2. The only reason I chose the wool blend was the color. The yarns were similar enough that I mistakenly grabbed one of each for the blank, so there wasn’t that much difference. However, they also would drape and block a little differently. In regard to the color, I actually wanted the bamboo skein for the other shawl I’m doing, and the darkest areas of the one I used for my Eagle reminded me of the pine trees, so it was a great fit.
    3. I created this technique on my own two winters back, at least in terms of using acid dyes. There are a lot of sites that discuss using fiber reactive dyes on fabric, but I only had access to acid dyes and wanted to do fiber and yarn. If someone else has posted their experiences, they’ve not shared with me. I’d love to have some other blogs linked showing how projects came out, as I do know a few people have tried it. Those who followed my instructions exactly as written have shared some beautiful finished yarn with me privately. Others have misunderstood the concept and have been much less successful. (Squeezing out the dye soaked yarn before nuking, or simmering the entire skein in the run off, for instance, don’t produce the same results!) I’m assuming you’ve clicked the “dyeing” link on my sidebar to find the reports on my other experiments and the original post with detailed instructions…

    I look forward to hearing from you next winter, and I hope you will have a way to post and link pix back to my blog! As for me, I laugh that now I look forward to snow in winter as much as my ski bum hubby does!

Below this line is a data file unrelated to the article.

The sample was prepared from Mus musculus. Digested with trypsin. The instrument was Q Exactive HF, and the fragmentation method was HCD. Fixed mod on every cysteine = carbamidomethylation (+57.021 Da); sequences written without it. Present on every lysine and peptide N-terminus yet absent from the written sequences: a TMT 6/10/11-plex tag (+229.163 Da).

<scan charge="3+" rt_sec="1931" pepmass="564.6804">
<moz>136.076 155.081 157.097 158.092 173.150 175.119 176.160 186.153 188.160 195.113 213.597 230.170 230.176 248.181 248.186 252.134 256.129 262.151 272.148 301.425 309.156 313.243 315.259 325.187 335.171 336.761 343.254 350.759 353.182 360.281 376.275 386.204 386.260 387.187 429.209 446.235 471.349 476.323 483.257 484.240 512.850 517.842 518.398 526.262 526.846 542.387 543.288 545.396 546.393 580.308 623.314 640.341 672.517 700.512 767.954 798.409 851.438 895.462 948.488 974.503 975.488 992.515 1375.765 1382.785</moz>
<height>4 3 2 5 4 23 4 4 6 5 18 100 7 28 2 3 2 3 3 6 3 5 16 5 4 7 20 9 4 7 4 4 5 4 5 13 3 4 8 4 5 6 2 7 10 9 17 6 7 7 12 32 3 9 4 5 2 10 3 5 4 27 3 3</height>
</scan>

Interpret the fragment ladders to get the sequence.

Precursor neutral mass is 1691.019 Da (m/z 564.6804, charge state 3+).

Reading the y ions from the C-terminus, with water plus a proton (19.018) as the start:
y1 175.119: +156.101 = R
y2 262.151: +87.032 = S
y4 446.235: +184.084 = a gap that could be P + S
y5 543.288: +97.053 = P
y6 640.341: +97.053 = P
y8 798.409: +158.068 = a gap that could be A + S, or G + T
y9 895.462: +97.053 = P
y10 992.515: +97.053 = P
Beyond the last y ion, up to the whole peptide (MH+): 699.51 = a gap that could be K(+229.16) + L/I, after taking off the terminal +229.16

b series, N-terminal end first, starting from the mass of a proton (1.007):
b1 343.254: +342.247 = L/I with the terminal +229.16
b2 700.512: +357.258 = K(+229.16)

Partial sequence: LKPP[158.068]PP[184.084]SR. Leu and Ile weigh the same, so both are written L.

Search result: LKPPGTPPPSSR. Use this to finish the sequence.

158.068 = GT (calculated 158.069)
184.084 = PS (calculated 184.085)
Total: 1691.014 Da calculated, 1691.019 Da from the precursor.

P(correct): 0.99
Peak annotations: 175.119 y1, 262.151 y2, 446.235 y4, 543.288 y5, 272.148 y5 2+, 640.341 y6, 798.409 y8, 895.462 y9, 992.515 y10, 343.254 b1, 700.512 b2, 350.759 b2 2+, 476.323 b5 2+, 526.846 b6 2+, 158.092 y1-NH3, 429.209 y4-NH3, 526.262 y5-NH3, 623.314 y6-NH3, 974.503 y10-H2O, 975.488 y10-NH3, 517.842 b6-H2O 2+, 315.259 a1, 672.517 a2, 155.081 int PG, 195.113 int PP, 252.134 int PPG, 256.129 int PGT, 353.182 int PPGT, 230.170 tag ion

4. I LOVED your dissertation above!! haha …..very mysterious are you….name?

    SO….since I don’t have a blog, I didn’t realize that those multi-fonted words above on the right were LINKS!! THAT’s what you were talking about!!! (one of your postings said something about them)

    Yes, I read alll the stuff about this shawl yarn dyeing, using the links within the postings…but now I have more to read!!!! 🙂 …now that I know about “the sidebar” and what that means …..

    I figured you took the “wooly” skein cuz of the coloration. May you never give this shawl away!!!..but of course, if your daughter asked for it, it would be off your shoulders in a heartbeat….don’t we just love when our daughters “mention” that they like something we did?????????????

    I just found a TON of undyed yarn that I bought years ago from ???? now if I can find the records of their fiber CONTENT….. and maybe craigslist for a snowcone maker? hey? hey? what do you think???

    Please don’t hesitate to ask me next year if I’m going to dye yarn “a la YOU method”. hee hee

    I live in Michigan…spring JUST came a few days ago! no snow (yeah, right) for awhile.

  5. Sorry, Christine. I didn’t realize my name doesn’t post. I’m De-De. Be careful – you might learn so much about blogs that you end up “needing” one yourself. 😉 Re: daughter… If I know her as well as I think I do, she’d just drop broad hints that she’d like “something like that,” and then she’d wait relatively patiently for me to make one for her. She loves the prayer shawl I gave her last summer, and she begged a shawl pin for Christmas.

    Congrats on the stash find. You’re set! Test your fibers with a burn test, or just check an inch or two to see how they take dye. That will at least tell you if they are protein fibers.

    Snow cone maker was suggested by someone in a yahoo group, too. I think a commercial slushee machine might be better. ;)Or maybe a cast off snow maker from a ski resort? That would be nice in a few more months…